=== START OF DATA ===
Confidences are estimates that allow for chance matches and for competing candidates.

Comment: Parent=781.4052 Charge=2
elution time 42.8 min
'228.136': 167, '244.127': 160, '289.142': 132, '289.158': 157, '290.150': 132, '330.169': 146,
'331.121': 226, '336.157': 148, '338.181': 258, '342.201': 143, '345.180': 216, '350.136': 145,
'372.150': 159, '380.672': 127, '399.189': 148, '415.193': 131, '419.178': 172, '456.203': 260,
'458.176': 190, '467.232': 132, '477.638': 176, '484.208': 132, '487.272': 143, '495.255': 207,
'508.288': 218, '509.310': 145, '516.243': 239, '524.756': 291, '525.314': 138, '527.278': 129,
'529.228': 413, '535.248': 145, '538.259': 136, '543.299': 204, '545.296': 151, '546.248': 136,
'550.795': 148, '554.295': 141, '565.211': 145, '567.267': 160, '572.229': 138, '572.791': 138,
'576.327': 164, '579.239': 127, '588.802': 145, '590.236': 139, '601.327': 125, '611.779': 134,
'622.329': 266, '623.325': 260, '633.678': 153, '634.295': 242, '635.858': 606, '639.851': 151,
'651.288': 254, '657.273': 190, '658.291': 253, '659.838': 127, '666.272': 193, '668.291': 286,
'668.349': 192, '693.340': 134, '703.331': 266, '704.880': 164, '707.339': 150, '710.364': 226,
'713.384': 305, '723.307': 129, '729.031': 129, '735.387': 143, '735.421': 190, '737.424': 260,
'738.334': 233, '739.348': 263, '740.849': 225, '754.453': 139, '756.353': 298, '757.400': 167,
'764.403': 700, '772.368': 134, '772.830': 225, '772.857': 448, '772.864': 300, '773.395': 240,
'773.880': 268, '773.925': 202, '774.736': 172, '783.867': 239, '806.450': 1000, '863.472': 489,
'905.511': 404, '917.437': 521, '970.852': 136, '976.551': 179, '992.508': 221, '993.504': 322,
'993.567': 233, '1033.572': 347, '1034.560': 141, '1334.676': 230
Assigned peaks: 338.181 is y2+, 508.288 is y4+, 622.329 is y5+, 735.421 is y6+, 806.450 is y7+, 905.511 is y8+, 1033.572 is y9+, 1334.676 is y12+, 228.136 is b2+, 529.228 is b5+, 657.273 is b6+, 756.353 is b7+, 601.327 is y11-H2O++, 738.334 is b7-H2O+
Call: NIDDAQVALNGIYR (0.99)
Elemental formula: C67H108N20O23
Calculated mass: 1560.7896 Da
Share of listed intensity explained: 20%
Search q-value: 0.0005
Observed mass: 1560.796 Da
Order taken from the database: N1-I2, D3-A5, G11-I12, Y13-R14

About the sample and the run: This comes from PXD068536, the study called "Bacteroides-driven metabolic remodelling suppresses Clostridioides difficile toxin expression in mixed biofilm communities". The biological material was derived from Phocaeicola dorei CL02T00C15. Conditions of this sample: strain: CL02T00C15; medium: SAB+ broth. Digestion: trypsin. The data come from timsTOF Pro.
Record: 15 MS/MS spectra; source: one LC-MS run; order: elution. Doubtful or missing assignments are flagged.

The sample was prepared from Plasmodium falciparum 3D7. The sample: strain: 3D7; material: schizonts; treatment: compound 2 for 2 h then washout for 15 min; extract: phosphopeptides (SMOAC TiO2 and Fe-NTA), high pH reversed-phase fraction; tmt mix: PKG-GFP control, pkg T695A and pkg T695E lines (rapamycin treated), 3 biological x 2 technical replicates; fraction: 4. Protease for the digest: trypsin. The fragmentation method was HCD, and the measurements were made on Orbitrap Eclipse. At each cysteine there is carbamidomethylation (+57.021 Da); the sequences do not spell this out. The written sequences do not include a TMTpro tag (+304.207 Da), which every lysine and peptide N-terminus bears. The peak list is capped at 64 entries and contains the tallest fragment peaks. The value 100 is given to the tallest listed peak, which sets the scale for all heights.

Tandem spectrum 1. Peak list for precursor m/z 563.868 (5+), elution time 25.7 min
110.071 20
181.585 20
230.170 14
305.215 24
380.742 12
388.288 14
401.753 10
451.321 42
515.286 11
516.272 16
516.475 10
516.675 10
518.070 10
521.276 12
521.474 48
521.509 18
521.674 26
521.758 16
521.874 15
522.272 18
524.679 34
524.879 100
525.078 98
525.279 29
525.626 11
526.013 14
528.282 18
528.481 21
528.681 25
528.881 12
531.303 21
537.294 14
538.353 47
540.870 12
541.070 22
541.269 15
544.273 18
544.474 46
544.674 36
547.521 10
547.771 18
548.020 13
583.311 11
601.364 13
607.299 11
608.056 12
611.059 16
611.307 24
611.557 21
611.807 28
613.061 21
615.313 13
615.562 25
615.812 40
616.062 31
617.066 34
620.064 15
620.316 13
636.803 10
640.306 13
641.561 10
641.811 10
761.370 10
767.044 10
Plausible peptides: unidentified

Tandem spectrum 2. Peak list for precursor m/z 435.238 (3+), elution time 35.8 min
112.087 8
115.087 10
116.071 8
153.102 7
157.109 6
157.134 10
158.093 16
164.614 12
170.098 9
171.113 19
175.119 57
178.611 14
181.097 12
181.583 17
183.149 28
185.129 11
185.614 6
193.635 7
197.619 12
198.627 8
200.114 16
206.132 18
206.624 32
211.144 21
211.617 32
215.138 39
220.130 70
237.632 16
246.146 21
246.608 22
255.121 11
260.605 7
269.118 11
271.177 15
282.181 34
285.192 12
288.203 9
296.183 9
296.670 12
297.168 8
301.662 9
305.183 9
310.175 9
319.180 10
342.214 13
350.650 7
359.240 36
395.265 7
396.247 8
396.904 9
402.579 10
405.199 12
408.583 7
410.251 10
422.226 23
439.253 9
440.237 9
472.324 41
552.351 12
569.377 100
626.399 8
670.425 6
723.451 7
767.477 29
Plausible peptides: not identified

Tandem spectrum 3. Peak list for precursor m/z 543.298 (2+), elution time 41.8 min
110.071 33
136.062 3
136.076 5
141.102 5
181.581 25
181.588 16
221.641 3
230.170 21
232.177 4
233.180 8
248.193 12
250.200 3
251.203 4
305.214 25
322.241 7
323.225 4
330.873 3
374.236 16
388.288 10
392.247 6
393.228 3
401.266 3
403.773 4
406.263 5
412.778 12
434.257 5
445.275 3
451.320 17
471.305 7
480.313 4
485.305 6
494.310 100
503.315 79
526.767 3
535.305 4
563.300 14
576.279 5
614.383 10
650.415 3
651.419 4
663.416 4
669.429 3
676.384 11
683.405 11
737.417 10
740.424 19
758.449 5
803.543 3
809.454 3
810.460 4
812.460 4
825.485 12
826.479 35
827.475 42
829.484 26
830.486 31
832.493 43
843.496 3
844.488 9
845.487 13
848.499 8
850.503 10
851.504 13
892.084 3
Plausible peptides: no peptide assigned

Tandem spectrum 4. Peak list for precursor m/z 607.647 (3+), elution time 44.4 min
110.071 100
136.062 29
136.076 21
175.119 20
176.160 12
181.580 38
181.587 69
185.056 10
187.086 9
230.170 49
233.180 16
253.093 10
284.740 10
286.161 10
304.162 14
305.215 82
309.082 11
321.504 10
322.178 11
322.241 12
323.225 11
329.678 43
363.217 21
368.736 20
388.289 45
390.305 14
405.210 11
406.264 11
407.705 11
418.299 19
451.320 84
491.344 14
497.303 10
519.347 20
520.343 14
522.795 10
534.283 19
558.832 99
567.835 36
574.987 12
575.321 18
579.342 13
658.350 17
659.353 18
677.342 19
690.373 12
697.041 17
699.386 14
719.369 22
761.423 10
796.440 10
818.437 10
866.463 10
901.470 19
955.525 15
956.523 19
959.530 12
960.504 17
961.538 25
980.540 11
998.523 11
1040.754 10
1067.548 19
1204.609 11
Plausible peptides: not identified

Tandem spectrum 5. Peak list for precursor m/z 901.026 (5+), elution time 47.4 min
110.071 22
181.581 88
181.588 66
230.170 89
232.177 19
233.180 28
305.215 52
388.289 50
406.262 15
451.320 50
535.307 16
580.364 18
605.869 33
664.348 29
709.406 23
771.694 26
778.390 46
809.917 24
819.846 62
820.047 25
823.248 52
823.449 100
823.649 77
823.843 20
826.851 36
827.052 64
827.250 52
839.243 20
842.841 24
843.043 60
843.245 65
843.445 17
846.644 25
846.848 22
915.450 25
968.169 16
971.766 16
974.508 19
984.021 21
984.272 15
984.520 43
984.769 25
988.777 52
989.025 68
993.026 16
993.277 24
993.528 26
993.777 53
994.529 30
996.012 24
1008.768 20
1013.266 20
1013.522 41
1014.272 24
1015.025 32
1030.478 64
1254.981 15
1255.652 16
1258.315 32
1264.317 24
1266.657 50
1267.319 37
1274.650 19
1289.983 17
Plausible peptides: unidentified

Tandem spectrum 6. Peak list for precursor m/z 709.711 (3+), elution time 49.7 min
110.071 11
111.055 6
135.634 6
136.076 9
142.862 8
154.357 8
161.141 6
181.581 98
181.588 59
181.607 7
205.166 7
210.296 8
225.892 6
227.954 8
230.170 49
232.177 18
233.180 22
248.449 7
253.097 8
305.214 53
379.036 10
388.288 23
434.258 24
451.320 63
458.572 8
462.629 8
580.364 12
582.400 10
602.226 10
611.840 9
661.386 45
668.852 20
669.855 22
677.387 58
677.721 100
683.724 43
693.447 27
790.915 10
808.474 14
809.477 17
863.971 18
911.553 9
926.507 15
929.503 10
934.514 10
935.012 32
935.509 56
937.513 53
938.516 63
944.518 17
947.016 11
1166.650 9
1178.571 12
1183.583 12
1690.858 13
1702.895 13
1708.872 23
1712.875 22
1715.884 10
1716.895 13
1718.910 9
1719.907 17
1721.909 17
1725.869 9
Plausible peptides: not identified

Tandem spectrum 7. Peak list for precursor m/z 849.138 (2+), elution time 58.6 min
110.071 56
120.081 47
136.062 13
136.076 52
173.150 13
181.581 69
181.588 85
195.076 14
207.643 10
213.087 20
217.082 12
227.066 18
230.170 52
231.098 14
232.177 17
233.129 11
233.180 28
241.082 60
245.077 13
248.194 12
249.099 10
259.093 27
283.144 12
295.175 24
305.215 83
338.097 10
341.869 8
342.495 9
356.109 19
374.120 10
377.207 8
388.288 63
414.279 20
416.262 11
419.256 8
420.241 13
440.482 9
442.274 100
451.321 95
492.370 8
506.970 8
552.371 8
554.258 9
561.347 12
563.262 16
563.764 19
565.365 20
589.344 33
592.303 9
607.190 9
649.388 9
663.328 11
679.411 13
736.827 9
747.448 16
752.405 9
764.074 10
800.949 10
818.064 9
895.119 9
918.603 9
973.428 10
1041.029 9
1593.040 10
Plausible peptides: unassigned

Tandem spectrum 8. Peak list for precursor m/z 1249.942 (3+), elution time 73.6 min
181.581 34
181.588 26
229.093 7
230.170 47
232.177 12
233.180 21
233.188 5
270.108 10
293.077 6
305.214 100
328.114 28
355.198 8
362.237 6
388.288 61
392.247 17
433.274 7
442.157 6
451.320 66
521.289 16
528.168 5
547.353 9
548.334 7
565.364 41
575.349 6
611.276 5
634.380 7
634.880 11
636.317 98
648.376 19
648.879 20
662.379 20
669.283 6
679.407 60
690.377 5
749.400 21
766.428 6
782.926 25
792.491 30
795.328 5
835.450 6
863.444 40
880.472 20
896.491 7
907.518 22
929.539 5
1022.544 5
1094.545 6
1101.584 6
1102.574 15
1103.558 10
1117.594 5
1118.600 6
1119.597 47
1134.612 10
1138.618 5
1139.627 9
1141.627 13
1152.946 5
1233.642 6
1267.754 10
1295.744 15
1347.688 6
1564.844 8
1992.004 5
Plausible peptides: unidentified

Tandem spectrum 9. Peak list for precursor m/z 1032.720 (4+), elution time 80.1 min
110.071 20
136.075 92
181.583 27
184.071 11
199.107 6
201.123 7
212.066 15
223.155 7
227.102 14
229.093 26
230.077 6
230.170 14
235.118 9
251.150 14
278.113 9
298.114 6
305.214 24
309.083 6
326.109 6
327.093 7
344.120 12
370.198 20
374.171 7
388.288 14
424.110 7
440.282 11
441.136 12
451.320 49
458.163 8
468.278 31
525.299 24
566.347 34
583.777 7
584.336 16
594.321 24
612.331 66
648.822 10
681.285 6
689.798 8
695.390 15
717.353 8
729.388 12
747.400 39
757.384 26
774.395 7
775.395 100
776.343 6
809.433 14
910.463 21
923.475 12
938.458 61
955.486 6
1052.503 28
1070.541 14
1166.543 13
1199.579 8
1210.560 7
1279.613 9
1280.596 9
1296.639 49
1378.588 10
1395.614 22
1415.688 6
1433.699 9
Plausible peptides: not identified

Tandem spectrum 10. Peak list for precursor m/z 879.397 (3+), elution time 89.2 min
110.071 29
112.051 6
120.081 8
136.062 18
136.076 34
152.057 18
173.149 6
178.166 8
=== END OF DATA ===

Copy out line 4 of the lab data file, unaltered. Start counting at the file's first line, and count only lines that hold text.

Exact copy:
'228.136': 167, '244.127': 160, '289.142': 132, '289.158': 157, '290.150': 132, '330.169': 146,